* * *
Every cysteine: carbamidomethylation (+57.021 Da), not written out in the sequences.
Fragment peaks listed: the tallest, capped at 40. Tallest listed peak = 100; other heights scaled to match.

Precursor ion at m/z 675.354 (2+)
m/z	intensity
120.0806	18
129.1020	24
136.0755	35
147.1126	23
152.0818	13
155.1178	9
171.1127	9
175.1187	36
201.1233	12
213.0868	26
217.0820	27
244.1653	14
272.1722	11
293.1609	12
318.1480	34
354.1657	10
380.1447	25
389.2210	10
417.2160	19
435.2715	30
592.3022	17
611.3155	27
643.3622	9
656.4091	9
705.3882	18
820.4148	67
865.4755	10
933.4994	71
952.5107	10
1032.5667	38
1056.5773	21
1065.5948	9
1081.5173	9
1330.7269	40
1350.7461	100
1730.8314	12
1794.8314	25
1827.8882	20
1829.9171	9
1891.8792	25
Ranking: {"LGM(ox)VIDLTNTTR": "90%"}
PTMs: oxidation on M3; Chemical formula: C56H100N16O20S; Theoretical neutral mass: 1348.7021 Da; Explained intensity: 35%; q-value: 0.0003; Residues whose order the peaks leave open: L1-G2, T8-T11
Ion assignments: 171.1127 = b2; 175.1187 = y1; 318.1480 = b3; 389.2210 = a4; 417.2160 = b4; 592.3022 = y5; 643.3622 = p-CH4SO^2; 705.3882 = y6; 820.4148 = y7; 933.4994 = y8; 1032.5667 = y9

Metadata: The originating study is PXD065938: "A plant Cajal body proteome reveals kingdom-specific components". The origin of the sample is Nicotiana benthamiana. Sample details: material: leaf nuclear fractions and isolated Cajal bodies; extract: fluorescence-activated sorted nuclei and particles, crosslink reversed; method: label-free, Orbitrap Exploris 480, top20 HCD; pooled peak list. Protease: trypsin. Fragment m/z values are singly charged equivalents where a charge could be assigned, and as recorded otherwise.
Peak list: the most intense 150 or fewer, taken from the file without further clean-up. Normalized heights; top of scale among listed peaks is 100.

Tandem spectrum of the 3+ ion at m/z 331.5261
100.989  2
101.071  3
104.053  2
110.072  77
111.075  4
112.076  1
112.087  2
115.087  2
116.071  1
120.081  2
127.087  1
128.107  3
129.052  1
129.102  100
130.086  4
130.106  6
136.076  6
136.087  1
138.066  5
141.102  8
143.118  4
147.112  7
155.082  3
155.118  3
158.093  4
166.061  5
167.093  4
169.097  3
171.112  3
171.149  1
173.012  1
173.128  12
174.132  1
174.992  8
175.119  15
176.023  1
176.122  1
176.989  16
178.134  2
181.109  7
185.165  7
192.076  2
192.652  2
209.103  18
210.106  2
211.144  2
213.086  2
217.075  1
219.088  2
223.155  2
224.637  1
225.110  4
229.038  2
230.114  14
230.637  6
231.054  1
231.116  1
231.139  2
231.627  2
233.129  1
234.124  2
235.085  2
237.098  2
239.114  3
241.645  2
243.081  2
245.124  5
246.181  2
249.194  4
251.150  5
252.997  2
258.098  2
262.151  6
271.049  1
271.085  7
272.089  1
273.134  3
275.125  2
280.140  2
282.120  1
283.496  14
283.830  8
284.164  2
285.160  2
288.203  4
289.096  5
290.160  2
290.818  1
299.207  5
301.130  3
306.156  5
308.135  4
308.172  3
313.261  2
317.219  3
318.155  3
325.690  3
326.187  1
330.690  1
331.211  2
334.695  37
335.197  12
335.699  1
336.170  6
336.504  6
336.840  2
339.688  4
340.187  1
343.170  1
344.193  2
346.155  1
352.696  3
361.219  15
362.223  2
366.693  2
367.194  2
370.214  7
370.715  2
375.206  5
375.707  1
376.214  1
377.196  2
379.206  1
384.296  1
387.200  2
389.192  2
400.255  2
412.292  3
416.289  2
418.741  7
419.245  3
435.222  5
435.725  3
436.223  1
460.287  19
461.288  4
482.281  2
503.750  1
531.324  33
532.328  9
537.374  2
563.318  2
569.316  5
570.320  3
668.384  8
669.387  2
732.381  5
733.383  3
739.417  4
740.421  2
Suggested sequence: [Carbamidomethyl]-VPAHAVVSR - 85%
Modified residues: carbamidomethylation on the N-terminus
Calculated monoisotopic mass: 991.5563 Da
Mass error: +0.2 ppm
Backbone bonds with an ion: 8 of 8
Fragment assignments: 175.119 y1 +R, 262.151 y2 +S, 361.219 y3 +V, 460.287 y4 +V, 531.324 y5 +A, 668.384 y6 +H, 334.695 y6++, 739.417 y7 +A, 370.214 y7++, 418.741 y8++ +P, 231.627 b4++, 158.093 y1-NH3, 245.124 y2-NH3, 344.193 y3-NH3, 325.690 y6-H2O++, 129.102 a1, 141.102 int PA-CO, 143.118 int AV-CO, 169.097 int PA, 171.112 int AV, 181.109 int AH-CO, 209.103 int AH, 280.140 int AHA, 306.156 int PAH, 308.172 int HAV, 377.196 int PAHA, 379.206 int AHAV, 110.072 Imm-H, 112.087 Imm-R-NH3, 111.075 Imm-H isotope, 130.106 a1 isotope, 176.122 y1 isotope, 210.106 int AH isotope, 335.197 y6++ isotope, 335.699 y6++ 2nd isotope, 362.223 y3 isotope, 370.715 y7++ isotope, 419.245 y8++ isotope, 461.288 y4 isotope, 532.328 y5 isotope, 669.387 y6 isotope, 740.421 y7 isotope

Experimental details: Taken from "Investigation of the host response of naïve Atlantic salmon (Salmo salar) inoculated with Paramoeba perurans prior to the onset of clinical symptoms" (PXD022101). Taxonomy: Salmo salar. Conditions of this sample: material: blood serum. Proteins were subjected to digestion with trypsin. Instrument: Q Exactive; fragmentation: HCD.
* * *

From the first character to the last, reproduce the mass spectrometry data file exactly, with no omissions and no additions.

Every cysteine: carbamidomethylation (+57.021 Da), not written out in the sequences.
Fragment peaks listed: the tallest, capped at 40. Tallest listed peak = 100; other heights scaled to match.

Precursor ion at m/z 675.354 (2+)
m/z	intensity
120.0806	18
129.1020	24
136.0755	35
147.1126	23
152.0818	13
155.1178	9
171.1127	9
175.1187	36
201.1233	12
213.0868	26
217.0820	27
244.1653	14
272.1722	11
293.1609	12
318.1480	34
354.1657	10
380.1447	25
389.2210	10
417.2160	19
435.2715	30
592.3022	17
611.3155	27
643.3622	9
656.4091	9
705.3882	18
820.4148	67
865.4755	10
933.4994	71
952.5107	10
1032.5667	38
1056.5773	21
1065.5948	9
1081.5173	9
1330.7269	40
1350.7461	100
1730.8314	12
1794.8314	25
1827.8882	20
1829.9171	9
1891.8792	25
Ranking: {"LGM(ox)VIDLTNTTR": "90%"}
PTMs: oxidation on M3; Chemical formula: C56H100N16O20S; Theoretical neutral mass: 1348.7021 Da; Explained intensity: 35%; q-value: 0.0003; Residues whose order the peaks leave open: L1-G2, T8-T11
Ion assignments: 171.1127 = b2; 175.1187 = y1; 318.1480 = b3; 389.2210 = a4; 417.2160 = b4; 592.3022 = y5; 643.3622 = p-CH4SO^2; 705.3882 = y6; 820.4148 = y7; 933.4994 = y8; 1032.5667 = y9

Metadata: The originating study is PXD065938: "A plant Cajal body proteome reveals kingdom-specific components". The origin of the sample is Nicotiana benthamiana. Sample details: material: leaf nuclear fractions and isolated Cajal bodies; extract: fluorescence-activated sorted nuclei and particles, crosslink reversed; method: label-free, Orbitrap Exploris 480, top20 HCD; pooled peak list. Protease: trypsin. Fragment m/z values are singly charged equivalents where a charge could be assigned, and as recorded otherwise.
Peak list: the most intense 150 or fewer, taken from the file without further clean-up. Normalized heights; top of scale among listed peaks is 100.

Tandem spectrum of the 3+ ion at m/z 331.5261
100.989  2
101.071  3
104.053  2
110.072  77
111.075  4
112.076  1
112.087  2
115.087  2
116.071  1
120.081  2
127.087  1
128.107  3
129.052  1
129.102  100
130.086  4
130.106  6
136.076  6
136.087  1
138.066  5
141.102  8
143.118  4
147.112  7
155.082  3
155.118  3
158.093  4
166.061  5
167.093  4
169.097  3
171.112  3
171.149  1
173.012  1
173.128  12
174.132  1
174.992  8
175.119  15
176.023  1
176.122  1
176.989  16
178.134  2
181.109  7
185.165  7
192.076  2
192.652  2
209.103  18
210.106  2
211.144  2
213.086  2
217.075  1
219.088  2
223.155  2
224.637  1
225.110  4
229.038  2
230.114  14
230.637  6
231.054  1
231.116  1
231.139  2
231.627  2
233.129  1
234.124  2
235.085  2
237.098  2
239.114  3
241.645  2
243.081  2
245.124  5
246.181  2
249.194  4
251.150  5
252.997  2
258.098  2
262.151  6
271.049  1
271.085  7
272.089  1
273.134  3
275.125  2
280.140  2
282.120  1
283.496  14
283.830  8
284.164  2
285.160  2
288.203  4
289.096  5
290.160  2
290.818  1
299.207  5
301.130  3
306.156  5
308.135  4
308.172  3
313.261  2
317.219  3
318.155  3
325.690  3
326.187  1
330.690  1
331.211  2
334.695  37
335.197  12
335.699  1
336.170  6
336.504  6
336.840  2
339.688  4
340.187  1
343.170  1
344.193  2
346.155  1
352.696  3
361.219  15
362.223  2
366.693  2
367.194  2
370.214  7
370.715  2
375.206  5
375.707  1
376.214  1
377.196  2
379.206  1
384.296  1
387.200  2
389.192  2
400.255  2
412.292  3
416.289  2
418.741  7
419.245  3
435.222  5
435.725  3
436.223  1
460.287  19
461.288  4
482.281  2
503.750  1
531.324  33
532.328  9
537.374  2
563.318  2
569.316  5
570.320  3
668.384  8
669.387  2
732.381  5
733.383  3
739.417  4
740.421  2
Suggested sequence: [Carbamidomethyl]-VPAHAVVSR - 85%
Modified residues: carbamidomethylation on the N-terminus
Calculated monoisotopic mass: 991.5563 Da
Mass error: +0.2 ppm
Backbone bonds with an ion: 8 of 8
Fragment assignments: 175.119 y1 +R, 262.151 y2 +S, 361.219 y3 +V, 460.287 y4 +V, 531.324 y5 +A, 668.384 y6 +H, 334.695 y6++, 739.417 y7 +A, 370.214 y7++, 418.741 y8++ +P, 231.627 b4++, 158.093 y1-NH3, 245.124 y2-NH3, 344.193 y3-NH3, 325.690 y6-H2O++, 129.102 a1, 141.102 int PA-CO, 143.118 int AV-CO, 169.097 int PA, 171.112 int AV, 181.109 int AH-CO, 209.103 int AH, 280.140 int AHA, 306.156 int PAH, 308.172 int HAV, 377.196 int PAHA, 379.206 int AHAV, 110.072 Imm-H, 112.087 Imm-R-NH3, 111.075 Imm-H isotope, 130.106 a1 isotope, 176.122 y1 isotope, 210.106 int AH isotope, 335.197 y6++ isotope, 335.699 y6++ 2nd isotope, 362.223 y3 isotope, 370.715 y7++ isotope, 419.245 y8++ isotope, 461.288 y4 isotope, 532.328 y5 isotope, 669.387 y6 isotope, 740.421 y7 isotope

Experimental details: Taken from "Investigation of the host response of naïve Atlantic salmon (Salmo salar) inoculated with Paramoeba perurans prior to the onset of clinical symptoms" (PXD022101). Taxonomy: Salmo salar. Conditions of this sample: material: blood serum. Proteins were subjected to digestion with trypsin. Instrument: Q Exactive; fragmentation: HCD.